The signing of DeAndre Jordan by the Los Angeles Lakers shouldn’t signal Marc Gasol’s departure

The addition of DeAndre Jordan to the Los Angeles Lakers doesn’t mean the team from … [+] Marc Gasol. (Photo by Harry How / Getty Images) NOTE TO USER: The user expressly acknowledges and agrees that by downloading and / or using this photo, the user is agreeing to be bound by the terms of the Getty Images license agreement.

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The Los Angeles Lakers continue to stock up on talent reminiscent of the most popular All-NBA teams of the 2000s and 2010s.

The Lakers’ latest high profile signing will include DeAndre Jordan once he clears the waivers, according to The Athletic’s Shams Charania. Jordan was traded from the Brooklyn Nets to the Detroit Pistons in a multi-pick multiplayer deal on Friday.

Once he clears waivers – which he will do under his $ 20 million deal – the Pistons and Jordan will agree to a $ 16 million buyout. Jordan will then sign a $ 2.6 million one-year deal with the Lakers.

The former All-Star and All-NBA selection is clearly not the player it once was – a main reason the Nets traded him with two years left – but he remains a physical, edge-rolling presence.

With the Lakers allowing both JaVale McGee and Dwight Howard to leave after the team won the 2020 NBA Finals – Howard has since returned – the Lakers lacked that physical presence in the 2020-21 season.

At the age of 33, Jordan’s defensive presence is no longer as intimidating as it used to be. His overall rebound percentage of 18.9 was his lowest since the 2012-13 season and his defensive rating of 111.0 was the worst of his 13-year NBA career.

But his ability to block shots – 1.9 blocks per 36 minutes, his highest since the 2016/17 season – and his ability to take second chance and offensive opportunities – the field goal percentage of 76.3 last season is the highest of his career and 127.0 offensive rating is the third best of his career – remains elite.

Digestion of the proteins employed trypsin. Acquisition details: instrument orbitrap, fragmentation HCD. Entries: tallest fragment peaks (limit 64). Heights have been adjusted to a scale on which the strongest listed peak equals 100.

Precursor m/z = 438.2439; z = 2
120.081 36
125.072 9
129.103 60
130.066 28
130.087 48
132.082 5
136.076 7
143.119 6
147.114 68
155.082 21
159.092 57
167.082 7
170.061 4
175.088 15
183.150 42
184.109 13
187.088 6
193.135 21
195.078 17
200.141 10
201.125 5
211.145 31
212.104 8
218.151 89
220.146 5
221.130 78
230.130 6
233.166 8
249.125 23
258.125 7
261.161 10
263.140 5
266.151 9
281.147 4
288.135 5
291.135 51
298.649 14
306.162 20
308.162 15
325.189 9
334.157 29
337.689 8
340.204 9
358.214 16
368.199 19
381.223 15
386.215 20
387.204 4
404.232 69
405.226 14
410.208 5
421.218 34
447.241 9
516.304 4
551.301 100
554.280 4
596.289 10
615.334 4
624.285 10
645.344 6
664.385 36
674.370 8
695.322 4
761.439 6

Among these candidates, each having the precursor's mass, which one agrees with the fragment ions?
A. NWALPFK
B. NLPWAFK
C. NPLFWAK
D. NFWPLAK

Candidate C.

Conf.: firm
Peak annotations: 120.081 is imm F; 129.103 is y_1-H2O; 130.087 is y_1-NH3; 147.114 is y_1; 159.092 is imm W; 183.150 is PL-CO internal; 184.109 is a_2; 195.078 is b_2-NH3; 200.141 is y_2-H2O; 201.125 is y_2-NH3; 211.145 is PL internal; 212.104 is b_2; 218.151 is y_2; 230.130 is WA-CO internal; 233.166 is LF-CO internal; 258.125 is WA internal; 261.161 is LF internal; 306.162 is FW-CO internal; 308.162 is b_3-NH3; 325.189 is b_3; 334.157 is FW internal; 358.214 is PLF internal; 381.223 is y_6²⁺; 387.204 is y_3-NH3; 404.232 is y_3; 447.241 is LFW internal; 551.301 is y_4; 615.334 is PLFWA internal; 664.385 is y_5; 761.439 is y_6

The addition of Jordan is not an entirely positive addition; the veterans center cannot convert on jump shots. His offensive limitations are well known and his defensive tenacity is no longer as strong as it was at the height of his career.

This is a big reason the Lakers should keep Marc Gasol in the future.

The common consensus was that Jordan would sign with the Lakers, the team will move on from Gasol – who was consistently in the kennel in his debut season in Los Angeles last year.

While Gasol remains slow and prone to inconsistent stretches – he shot 40.3 percent out of the field before the All-Star break last season – he remains a ground spacer. With Howard and Jordan two of the best big men on the list outside of Anthony Davis, it’s a big deal if the Lakers decide to cut Gasol.

Especially when you consider the Lakers will be using Russell Westbrook as point guard, one of the least efficient jump shooting start point guards in the league.

Though the Lakers have never fully stood behind Gasol – they signed Andre Drummond mid-season to replace him in the starting XI – his offensive skills combined with the way he played make him an asset.

Gasol bounced back from its slow start to the 2020-21 season, shooting 45.4 percent off the field for the season and 41.0 percent off the bow. He also averaged 4.0 assists per 36 minutes. Additionally, his offensive rating of 115.0 was the second best on the team among the rotation players and his defensive rating of 105.0 was the third best among the rotation players.

In the team’s second-best line-up last season, Gasol was at the center alongside LeBron James and Davis, according to Cleaning the Glass. They outperformed their opponents by 12.8 points per 100 possessions.

As inconspicuous as Gasol may appear in the visual test, the guy remains a high quality two-way player who clearly influences the other rotation players of the Lakers positively.

Once the Jordan signing becomes official, the Lakers will have 14 guaranteed players under contract. They also have two other players on Exhibit 10 deals. According to the NBA rules, the Lakers are allowed to sign another signature for a maximum of 15 active players in the roster.

That means the Lakers don’t have to leave Gasol.

For a team that struggled with 3-point shooting and clearance last season, switching from Gasol with the addition of Jordan would be a silly and unnecessary move.

Keep Gasol, leave that one squad spot open for a potential high profile addition during the season, and maximize your team’s potential on both offense and defense.

Simply put, this should be a no-brainer for the Lakers.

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